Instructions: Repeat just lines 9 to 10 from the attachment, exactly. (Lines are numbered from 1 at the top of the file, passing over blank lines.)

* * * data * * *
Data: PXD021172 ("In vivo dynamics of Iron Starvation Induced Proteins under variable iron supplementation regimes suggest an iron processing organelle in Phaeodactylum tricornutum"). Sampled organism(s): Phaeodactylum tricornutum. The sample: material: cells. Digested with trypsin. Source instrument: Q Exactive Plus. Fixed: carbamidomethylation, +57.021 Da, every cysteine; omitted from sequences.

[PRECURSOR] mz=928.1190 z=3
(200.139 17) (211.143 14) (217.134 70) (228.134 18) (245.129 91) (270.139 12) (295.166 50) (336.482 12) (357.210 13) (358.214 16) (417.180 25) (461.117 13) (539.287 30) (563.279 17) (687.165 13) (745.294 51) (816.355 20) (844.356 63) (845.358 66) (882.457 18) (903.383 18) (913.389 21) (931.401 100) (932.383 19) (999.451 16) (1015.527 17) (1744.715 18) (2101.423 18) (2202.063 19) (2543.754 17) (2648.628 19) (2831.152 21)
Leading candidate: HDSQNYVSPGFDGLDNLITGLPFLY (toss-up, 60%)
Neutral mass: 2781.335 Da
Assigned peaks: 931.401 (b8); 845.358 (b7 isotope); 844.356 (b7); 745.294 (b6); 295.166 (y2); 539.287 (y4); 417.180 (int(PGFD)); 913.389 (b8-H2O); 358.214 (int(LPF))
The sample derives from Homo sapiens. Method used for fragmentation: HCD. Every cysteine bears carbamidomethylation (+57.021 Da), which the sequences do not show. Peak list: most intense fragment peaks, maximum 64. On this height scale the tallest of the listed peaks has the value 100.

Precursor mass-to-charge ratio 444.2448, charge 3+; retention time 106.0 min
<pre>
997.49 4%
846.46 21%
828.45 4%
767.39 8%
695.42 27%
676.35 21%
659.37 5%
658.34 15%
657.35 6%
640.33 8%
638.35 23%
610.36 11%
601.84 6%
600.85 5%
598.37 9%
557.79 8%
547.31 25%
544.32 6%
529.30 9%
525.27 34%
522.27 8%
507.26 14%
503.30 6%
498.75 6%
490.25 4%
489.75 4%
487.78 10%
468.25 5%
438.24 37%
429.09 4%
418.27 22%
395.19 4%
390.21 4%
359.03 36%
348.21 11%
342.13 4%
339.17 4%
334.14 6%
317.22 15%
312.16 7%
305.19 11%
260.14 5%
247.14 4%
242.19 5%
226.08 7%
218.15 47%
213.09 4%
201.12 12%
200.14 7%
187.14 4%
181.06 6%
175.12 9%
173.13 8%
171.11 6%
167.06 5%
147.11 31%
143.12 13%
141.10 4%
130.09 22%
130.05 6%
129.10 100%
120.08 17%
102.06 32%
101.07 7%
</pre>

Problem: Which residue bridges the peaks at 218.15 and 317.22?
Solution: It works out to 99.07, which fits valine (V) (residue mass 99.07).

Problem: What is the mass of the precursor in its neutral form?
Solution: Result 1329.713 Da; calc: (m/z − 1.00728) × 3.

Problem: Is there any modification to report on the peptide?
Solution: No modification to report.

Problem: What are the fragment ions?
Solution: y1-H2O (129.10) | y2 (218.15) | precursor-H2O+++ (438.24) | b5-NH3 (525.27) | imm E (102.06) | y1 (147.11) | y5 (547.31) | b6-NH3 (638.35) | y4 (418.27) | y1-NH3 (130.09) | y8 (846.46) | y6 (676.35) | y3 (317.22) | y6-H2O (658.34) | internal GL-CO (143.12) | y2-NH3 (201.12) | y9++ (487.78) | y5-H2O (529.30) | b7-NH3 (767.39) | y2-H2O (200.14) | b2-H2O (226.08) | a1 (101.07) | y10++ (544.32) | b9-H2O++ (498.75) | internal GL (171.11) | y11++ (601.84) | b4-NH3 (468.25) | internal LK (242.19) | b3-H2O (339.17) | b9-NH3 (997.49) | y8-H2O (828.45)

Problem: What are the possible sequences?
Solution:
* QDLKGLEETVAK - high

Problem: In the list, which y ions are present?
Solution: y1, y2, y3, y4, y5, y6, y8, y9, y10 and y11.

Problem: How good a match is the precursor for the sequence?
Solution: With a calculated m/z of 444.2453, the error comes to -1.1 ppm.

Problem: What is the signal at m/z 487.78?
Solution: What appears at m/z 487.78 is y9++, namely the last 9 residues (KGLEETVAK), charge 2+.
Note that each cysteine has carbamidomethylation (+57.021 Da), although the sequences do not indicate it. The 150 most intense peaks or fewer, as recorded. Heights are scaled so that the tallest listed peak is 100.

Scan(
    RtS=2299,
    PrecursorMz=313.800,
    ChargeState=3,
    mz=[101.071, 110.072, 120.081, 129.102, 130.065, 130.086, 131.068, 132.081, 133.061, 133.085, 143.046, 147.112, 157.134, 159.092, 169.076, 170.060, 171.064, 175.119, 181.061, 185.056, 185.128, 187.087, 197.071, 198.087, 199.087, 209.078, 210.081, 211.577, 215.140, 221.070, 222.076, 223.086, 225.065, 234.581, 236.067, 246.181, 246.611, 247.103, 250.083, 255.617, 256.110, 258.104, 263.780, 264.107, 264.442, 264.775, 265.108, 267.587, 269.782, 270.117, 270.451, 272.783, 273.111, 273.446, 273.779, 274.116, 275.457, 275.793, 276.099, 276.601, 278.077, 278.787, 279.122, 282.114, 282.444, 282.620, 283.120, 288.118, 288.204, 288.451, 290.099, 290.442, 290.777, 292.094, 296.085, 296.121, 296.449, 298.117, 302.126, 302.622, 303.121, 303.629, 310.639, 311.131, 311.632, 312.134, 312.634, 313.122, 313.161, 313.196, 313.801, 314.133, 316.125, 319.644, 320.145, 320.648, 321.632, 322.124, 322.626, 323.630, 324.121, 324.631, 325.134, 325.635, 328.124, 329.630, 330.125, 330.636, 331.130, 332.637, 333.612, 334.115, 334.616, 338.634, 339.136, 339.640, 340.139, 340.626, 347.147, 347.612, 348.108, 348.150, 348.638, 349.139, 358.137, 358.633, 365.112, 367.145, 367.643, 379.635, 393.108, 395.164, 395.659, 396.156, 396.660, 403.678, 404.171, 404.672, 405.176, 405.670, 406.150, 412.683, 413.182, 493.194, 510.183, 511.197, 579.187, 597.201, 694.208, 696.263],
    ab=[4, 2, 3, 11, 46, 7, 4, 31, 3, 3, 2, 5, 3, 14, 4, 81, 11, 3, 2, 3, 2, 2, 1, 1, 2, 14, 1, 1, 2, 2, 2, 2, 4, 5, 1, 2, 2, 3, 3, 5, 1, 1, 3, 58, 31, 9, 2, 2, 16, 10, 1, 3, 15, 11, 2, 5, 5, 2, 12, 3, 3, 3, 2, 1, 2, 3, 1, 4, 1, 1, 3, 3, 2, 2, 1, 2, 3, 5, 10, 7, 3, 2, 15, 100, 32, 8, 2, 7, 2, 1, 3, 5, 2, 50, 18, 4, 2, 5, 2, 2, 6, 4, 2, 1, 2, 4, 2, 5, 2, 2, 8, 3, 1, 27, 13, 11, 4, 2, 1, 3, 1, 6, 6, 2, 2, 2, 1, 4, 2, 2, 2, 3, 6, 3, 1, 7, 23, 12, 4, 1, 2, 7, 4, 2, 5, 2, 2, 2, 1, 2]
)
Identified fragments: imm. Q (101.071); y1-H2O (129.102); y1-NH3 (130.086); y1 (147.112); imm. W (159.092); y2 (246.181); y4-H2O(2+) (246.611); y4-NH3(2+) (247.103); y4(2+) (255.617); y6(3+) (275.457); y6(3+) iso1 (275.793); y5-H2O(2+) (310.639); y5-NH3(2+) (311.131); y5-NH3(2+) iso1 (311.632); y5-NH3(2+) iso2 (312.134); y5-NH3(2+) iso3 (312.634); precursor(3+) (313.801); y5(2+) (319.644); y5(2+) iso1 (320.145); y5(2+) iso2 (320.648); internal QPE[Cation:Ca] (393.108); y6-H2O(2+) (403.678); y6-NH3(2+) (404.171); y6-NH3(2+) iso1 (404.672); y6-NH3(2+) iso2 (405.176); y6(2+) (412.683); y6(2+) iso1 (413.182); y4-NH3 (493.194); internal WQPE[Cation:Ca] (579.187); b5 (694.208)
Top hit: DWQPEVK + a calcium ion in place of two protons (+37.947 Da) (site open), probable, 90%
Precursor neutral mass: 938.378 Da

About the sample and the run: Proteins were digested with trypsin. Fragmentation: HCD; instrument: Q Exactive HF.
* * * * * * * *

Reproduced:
<pre>
997.49 4%